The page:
The problem is that the obstacles to future economic growth remain high. Consumers will continue to save their money and not spend. Defaults have not been stanched as yet. The outlook for toxic assets is improving, but far from good. Moreover, today’s rising interest rates may quickly dampen prospects for recovery. Mortgage rates are already well up. And finally, even though the above-mentioned jobs report was better than expected, with an estimated 345,000 jobs lost, America is in quite a hole when the loss of one third of a million jobs is considered good news. A shift in Fed policy, even if mild, could be very damaging.
Sadly, the fearmongers are out in force. Forgetting how bad the crisis is, they will say debt levels are outrageous and, as rates rise, they will slow growth. What is deliberately forgotten, or simply misunderstood, is that without spending, America would have fallen into a far bigger hole—with much higher levels of unemployment, bankruptcies, and lost investment. The rate of growth may be slower in future years due to higher interest rates, but we will start from a much higher level. Is that so hard to understand?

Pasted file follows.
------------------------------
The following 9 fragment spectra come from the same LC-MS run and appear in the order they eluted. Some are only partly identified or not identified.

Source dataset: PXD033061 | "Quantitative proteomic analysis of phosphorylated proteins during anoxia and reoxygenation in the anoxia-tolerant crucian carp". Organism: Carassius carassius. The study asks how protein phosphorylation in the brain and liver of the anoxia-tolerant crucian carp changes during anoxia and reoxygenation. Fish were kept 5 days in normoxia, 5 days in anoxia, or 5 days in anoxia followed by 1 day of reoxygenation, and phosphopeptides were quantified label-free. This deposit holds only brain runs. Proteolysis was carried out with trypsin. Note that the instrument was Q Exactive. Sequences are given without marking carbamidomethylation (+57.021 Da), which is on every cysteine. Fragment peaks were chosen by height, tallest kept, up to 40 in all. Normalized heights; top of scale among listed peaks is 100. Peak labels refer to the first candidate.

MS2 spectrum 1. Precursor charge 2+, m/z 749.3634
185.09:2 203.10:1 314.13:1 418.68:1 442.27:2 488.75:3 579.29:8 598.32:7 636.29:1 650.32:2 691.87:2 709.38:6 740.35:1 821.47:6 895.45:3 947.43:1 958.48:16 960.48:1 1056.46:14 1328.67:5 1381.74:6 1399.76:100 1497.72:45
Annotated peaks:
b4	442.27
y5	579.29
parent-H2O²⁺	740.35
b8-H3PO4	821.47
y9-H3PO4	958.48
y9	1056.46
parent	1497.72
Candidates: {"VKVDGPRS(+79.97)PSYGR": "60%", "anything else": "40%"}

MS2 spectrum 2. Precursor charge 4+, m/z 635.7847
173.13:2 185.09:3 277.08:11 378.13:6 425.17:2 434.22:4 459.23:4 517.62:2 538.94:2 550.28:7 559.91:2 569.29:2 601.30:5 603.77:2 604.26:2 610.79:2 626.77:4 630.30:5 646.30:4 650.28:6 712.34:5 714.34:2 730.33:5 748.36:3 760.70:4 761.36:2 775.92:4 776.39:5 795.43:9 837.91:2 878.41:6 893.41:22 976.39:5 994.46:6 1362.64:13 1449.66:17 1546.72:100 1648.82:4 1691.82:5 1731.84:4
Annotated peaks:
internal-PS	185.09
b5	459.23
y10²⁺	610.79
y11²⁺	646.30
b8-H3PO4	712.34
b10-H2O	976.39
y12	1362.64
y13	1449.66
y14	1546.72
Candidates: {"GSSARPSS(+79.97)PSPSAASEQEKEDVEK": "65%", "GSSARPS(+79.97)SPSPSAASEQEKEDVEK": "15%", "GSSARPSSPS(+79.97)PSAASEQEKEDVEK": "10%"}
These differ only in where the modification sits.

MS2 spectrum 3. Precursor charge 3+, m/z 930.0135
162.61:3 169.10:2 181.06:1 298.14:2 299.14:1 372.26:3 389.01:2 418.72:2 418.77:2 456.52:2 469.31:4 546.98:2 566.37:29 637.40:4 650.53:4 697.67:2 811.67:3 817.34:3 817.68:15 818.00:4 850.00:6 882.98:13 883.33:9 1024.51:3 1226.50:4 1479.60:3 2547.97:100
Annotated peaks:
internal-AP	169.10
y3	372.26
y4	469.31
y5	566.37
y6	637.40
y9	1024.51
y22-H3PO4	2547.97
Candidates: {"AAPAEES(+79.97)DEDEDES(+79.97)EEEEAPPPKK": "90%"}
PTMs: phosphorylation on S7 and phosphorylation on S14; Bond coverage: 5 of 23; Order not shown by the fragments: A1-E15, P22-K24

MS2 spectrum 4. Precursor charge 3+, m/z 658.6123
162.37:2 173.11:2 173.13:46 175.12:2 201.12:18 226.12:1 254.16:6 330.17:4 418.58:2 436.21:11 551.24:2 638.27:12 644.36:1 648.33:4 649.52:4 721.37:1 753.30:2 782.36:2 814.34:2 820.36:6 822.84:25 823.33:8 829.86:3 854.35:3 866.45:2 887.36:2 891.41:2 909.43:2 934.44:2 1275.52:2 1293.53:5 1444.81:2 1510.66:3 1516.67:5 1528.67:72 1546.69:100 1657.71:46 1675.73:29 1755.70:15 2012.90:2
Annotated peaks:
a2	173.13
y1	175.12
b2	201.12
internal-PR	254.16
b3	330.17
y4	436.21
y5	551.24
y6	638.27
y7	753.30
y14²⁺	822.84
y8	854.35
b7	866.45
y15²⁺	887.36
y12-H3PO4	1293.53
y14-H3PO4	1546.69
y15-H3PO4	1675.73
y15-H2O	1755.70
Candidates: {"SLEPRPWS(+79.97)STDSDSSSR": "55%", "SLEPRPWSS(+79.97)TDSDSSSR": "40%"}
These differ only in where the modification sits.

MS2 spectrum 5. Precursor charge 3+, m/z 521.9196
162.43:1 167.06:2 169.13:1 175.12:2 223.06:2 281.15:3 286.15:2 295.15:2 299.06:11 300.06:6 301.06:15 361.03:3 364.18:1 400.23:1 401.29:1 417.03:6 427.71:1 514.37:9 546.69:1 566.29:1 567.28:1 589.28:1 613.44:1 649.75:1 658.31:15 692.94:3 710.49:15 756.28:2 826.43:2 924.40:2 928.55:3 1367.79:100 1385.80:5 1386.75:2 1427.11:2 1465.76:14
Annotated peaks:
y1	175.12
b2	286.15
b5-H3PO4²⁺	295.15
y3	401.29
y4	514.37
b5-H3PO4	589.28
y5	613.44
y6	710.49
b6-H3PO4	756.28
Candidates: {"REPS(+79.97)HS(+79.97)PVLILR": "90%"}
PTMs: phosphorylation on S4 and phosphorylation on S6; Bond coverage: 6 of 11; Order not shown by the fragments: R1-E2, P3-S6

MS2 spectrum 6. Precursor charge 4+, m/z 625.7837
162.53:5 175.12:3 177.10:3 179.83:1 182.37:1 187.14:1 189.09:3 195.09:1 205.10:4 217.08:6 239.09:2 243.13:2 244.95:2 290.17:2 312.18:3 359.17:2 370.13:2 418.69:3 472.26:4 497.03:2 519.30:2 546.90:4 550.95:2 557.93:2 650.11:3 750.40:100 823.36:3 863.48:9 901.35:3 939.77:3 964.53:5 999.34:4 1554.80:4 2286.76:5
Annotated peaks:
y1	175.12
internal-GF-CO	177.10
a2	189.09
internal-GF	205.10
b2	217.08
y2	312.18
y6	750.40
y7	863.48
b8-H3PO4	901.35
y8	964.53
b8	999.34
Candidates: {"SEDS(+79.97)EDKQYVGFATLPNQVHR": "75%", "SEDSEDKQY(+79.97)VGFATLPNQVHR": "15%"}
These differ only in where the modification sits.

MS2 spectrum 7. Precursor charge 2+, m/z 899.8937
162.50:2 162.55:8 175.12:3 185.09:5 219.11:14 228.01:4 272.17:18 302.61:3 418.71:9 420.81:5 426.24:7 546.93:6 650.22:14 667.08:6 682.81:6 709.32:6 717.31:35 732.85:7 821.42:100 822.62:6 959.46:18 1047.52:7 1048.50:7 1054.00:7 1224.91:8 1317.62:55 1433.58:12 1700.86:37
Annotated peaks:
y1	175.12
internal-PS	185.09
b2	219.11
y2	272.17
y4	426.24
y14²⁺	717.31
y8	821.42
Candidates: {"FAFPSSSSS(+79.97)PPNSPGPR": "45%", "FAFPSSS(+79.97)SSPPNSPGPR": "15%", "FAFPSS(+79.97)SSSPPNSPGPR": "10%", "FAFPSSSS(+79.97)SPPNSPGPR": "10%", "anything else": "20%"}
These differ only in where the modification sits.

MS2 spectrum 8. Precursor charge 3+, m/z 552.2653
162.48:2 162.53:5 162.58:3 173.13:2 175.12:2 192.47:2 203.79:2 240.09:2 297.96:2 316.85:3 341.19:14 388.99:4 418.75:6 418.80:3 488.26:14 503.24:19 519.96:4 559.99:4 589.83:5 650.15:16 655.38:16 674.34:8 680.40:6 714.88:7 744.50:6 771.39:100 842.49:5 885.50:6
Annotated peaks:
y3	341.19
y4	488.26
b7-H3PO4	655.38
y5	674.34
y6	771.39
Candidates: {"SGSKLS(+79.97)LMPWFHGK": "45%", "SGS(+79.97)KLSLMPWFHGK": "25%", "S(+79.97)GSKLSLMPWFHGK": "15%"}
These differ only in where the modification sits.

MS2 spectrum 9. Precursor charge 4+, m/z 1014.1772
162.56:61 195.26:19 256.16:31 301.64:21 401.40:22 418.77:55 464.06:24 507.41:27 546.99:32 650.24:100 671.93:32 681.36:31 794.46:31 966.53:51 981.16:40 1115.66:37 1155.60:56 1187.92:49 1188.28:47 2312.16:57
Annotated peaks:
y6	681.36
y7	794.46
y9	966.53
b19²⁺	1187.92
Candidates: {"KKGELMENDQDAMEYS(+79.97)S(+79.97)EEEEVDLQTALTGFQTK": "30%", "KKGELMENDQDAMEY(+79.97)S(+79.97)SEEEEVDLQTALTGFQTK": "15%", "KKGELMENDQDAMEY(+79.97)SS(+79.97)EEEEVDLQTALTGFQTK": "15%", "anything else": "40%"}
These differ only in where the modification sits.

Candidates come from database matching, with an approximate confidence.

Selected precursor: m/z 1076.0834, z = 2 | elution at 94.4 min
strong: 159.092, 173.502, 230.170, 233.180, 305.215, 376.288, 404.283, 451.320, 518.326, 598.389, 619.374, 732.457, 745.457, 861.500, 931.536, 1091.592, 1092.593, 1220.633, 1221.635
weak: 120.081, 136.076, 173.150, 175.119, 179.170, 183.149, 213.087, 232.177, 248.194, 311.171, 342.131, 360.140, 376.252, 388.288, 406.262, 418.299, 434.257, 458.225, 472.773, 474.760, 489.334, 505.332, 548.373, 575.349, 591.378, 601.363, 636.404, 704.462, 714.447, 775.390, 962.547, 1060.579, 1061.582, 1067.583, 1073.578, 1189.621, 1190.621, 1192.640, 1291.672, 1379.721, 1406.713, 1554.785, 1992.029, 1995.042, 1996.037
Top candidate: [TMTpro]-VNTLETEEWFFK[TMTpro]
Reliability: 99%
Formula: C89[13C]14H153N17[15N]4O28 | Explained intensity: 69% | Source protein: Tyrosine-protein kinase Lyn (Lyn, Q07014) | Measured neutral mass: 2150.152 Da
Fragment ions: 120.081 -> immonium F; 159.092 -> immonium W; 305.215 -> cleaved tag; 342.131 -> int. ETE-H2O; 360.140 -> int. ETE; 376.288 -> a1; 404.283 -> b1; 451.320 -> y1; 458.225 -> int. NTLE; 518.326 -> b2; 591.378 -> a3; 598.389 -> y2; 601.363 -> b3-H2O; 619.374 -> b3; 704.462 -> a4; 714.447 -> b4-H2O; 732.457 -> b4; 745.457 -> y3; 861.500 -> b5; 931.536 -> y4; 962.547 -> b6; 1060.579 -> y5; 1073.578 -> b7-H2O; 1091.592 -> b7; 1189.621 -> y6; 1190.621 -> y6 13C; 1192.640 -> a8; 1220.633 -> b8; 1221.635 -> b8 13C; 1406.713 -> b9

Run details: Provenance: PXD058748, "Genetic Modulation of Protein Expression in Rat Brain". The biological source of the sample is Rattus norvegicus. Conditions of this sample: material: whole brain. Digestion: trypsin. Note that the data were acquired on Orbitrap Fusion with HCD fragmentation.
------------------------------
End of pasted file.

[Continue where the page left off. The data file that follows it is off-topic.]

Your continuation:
One other probability, given Bernanke’s remarks, is that the bond traders will regain their influence. They are very sensitive to expectations about inflation and, what is important to realize, they have very often been wrong in the past. Yet they had remarkable influence over Greenspan, who I believe regarded the level of long-term interest rates set by these traders as a key signal of what policy he should adopt. If they rose, he would tighten, and vice versa. A better policy would have been to ignore them if evidence is strong that inflation was unlikely to rise.
In fact, there is no sign that inflation is returning. But there will be many who will argue there is. They were arguing late into the summer of 2008 that America had better worry about inflation. And Bernanke may have hesitated to loosen policy sooner because of that very fear. Let us hope he clings to a realistic view.
Jeff Madrick is a contributor to The New York Review of Books and a former economics columnist for The New York Times. He is editor of Challenge magazine, visiting professor of humanities at Cooper Union, and senior fellow at the New School's Schwartz Center for Economic Policy Analysis. He is the author of Taking America, The End of Affluence (Random House) and The Case for Big Government.